17th June 2020
Article by Alexander Baranikow | Strategy Manager
Politics is won or lost when the outcome delivered is compared to expectations. In fact, the success and failure of anything comes down to the expectations in which it’s prefaced. For this reason, every time we communicate a commitment or deliverable, the expectations which encompass it must be simultaneously tempered.
Whether you are engaging with a customer, a client or a colleague, if you set realistic expectations and then proceed to meet or exceed them: you’re a hero. If you promise the world but fall just short – you’ve failed. This lesson has been echoed throughout the current COVID-19 pandemic.
The narrative of the pandemic at the beginning was doom and gloom in Australia. As COVID-19 gathered momentum, speculation became rampant as to how many people would fall ill, how health services would cope under the strain, and how sick the economy would become from the fallout of restrictions.
In March, Prime Minister Scott Morrison didn’t sugar coat a sobering prediction that for many, “2020 will be toughest year of our lives”. We were told to brace ourselves for six months of lockdown restrictions. Consistently, the Federal Government’s messaging has been careful to note the possibly dire reality to come, exacerbated from inaction. As a result, everything that is not ‘worst-case’ is a success. Every funding announcement is an achievement: it delivers a better outcome from what could have been.
The same tactic has been made by state and territory governments with respect to increasing and easing restrictions. It’s little wonder why Victorian Premier Daniel Andrews has been cautious on announcing definitive dates for rewinding lockdown measures in such uncertain and unprecedented circumstances. The potential damage of taking away hope and backflipping on a commitment is far greater than not making a commitment at all. Furthermore, it’s far easier to bring forward commitments and accelerate action from a slower speed, rather than slam on the brakes and give voters whiplash. According to a poll by the Lowy Institute on 14 May, 93 per cent of Australians believe Australia has handled COVID-19 very or fairly well so far. There’s no better way to juxtapose the perception of Australia’s governments’ performances than against that of the US President. I know, easy target.
Let’s take a stroll through President Trump’s greatest quotes – pandemic edition:
22 January 2020: “We have it totally under control. It’s one person coming in from China, and we have it under control. It’s going to be just fine.”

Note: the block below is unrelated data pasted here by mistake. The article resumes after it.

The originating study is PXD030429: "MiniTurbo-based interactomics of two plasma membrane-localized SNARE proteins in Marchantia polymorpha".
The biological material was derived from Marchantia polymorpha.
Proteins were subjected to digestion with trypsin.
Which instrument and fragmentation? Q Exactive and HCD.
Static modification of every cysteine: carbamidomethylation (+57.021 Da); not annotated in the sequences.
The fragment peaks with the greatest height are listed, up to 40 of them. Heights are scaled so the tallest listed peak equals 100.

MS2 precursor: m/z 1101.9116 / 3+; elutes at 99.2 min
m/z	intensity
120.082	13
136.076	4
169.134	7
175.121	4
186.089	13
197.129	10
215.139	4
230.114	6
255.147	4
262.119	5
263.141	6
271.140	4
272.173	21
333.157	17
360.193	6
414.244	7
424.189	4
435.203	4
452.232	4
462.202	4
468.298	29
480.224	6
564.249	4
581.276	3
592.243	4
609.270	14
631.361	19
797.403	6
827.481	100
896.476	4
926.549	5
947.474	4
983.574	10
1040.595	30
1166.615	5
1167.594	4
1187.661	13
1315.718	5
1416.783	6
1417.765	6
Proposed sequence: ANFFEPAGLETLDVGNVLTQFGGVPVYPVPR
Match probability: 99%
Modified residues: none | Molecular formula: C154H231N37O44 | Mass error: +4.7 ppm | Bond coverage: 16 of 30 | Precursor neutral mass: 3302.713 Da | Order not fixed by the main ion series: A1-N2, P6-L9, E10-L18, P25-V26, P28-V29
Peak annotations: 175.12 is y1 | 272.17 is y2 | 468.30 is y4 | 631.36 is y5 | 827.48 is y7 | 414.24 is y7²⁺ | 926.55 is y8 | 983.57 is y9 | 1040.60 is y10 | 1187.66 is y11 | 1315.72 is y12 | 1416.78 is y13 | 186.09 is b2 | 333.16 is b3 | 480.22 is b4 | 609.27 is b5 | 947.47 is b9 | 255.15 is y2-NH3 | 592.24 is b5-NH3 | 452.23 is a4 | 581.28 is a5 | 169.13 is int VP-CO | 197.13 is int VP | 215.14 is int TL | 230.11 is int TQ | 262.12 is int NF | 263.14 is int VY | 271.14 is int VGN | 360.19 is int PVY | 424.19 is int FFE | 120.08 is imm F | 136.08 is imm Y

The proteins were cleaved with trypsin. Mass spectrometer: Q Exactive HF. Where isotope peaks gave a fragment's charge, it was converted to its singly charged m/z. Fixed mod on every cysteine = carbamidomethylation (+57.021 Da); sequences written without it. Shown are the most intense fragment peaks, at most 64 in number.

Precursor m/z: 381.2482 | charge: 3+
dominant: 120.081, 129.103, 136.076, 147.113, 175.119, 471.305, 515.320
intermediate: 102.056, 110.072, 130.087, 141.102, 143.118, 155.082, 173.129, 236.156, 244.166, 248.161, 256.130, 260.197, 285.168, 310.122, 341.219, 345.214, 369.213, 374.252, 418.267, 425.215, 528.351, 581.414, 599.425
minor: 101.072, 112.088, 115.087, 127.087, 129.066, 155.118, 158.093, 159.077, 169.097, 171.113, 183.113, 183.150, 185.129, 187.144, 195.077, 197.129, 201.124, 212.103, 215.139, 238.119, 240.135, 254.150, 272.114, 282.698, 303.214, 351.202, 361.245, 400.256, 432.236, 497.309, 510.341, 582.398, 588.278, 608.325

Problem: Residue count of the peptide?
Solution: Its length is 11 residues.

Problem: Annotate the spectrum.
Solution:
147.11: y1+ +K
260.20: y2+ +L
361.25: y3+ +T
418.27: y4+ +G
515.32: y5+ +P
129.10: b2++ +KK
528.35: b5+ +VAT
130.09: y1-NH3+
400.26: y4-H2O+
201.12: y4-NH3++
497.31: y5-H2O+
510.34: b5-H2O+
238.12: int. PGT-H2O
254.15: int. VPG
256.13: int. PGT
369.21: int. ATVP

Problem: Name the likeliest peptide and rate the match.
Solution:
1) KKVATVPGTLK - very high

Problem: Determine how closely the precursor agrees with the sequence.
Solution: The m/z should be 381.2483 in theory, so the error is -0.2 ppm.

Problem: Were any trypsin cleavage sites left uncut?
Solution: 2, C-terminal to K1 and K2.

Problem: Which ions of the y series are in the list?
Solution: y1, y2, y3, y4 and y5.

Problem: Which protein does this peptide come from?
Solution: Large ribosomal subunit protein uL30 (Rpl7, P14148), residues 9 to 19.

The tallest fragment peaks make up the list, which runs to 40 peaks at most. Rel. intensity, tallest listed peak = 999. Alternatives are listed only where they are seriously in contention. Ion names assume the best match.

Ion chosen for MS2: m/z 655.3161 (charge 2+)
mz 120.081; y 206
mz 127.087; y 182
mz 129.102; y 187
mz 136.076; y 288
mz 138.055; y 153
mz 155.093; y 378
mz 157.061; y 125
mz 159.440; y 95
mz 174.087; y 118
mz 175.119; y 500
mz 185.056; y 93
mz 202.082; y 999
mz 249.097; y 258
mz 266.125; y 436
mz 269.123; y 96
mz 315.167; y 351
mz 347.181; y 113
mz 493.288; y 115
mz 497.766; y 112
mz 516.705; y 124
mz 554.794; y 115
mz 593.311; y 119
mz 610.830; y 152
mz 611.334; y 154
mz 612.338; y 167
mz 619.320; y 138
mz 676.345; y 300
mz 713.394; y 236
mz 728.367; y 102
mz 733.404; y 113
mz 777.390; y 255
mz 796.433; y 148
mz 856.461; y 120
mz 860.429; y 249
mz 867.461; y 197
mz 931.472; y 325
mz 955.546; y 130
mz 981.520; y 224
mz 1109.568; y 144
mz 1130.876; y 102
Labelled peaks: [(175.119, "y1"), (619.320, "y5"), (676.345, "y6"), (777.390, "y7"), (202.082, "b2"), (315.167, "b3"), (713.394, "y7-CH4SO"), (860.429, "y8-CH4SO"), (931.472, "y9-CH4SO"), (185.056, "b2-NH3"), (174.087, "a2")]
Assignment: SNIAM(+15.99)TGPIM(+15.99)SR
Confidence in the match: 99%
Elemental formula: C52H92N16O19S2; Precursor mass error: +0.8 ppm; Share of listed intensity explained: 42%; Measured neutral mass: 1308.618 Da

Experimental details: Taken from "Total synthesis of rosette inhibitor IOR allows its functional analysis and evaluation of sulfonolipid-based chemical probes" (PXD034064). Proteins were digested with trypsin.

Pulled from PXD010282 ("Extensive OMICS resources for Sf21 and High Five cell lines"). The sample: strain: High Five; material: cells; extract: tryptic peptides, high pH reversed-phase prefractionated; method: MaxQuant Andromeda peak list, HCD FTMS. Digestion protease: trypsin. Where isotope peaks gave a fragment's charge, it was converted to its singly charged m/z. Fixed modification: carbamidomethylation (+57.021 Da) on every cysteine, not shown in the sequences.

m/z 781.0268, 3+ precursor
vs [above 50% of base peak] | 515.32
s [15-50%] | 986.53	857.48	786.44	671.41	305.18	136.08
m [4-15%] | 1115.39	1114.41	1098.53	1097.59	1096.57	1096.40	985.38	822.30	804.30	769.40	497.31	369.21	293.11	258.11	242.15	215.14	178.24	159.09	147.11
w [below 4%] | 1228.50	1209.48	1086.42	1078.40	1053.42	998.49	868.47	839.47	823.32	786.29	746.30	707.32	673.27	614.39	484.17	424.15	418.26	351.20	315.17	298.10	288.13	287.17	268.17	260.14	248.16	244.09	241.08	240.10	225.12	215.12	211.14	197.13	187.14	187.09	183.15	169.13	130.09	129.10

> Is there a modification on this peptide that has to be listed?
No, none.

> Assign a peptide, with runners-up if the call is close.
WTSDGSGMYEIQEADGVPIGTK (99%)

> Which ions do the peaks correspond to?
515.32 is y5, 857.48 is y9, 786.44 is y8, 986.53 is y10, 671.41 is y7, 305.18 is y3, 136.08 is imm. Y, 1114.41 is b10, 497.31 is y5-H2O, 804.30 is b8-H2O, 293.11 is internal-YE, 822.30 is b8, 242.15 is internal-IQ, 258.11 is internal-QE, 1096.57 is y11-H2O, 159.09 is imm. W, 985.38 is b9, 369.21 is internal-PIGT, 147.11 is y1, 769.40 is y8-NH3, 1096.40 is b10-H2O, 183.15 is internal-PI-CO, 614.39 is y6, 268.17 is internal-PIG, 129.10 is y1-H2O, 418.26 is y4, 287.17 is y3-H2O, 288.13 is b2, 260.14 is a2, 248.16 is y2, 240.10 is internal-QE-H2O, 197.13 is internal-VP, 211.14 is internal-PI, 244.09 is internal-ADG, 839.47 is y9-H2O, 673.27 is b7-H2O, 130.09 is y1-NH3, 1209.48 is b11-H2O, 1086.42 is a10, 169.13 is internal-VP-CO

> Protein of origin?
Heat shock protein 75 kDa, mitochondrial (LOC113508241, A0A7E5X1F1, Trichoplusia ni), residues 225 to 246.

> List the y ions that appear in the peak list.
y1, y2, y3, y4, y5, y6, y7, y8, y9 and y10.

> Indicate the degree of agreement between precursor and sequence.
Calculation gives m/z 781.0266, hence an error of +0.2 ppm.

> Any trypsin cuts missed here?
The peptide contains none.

2 February: “We pretty much shut it down coming in from China.”
26 February: “When you have 15 people, and the 15 within a couple of days is going to be down to close to zero, that’s a pretty good job we’ve done.”
10 March: “This was unexpected. … And it hit the world. And we’re prepared, and we’re doing a great job with it. And it will go away. Just stay calm. It will go away.”
24 March: “Easter is a very special day for me. And I see it sort of in that timeline that I’m thinking about.”
28 May: “We have just reached a very sad milestone with the coronavirus pandemic deaths reaching 100,000.” According to collated US poll results by FiveThirtyEight on 16 February: 46.8 per cent of respondents approved of Trump’s response to COVID-19, while 26.5 per cent disapproved. Fast forward to 1 June, and 43 per cent approve of his response but those who disapprove has more than doubled to 53.4 per cent. As demonstrated by Trump, the surge in popularity from talking big is short-lived and can result in reputational damage if you fail to deliver what’s expected.
It’s important to be aspirational, but ambitions must be defined as such and balanced by the context of expectations.
It also must be noted that meeting or exceeding expectations creates trust – which can be thought of as a currency. The more trust you accumulate, the more you’re able to invest in your relationships and expand your networks. Communicating realistic and plausible targets and reliably achieving them is substantially more sustainable and profitable in the long-term than the sugar-hit you receive from making grandiose promises.
If you tell a country that a virus poses no threat one month and then find yourself explaining that 100,000 lives are lost the next – was the popular-turned-failed promise worth it?
Whether you’re the leader of a nation, in the C-suite, or a humble consultant – communicate realistic expectations to others to achieve relative success and avoid perceived failure.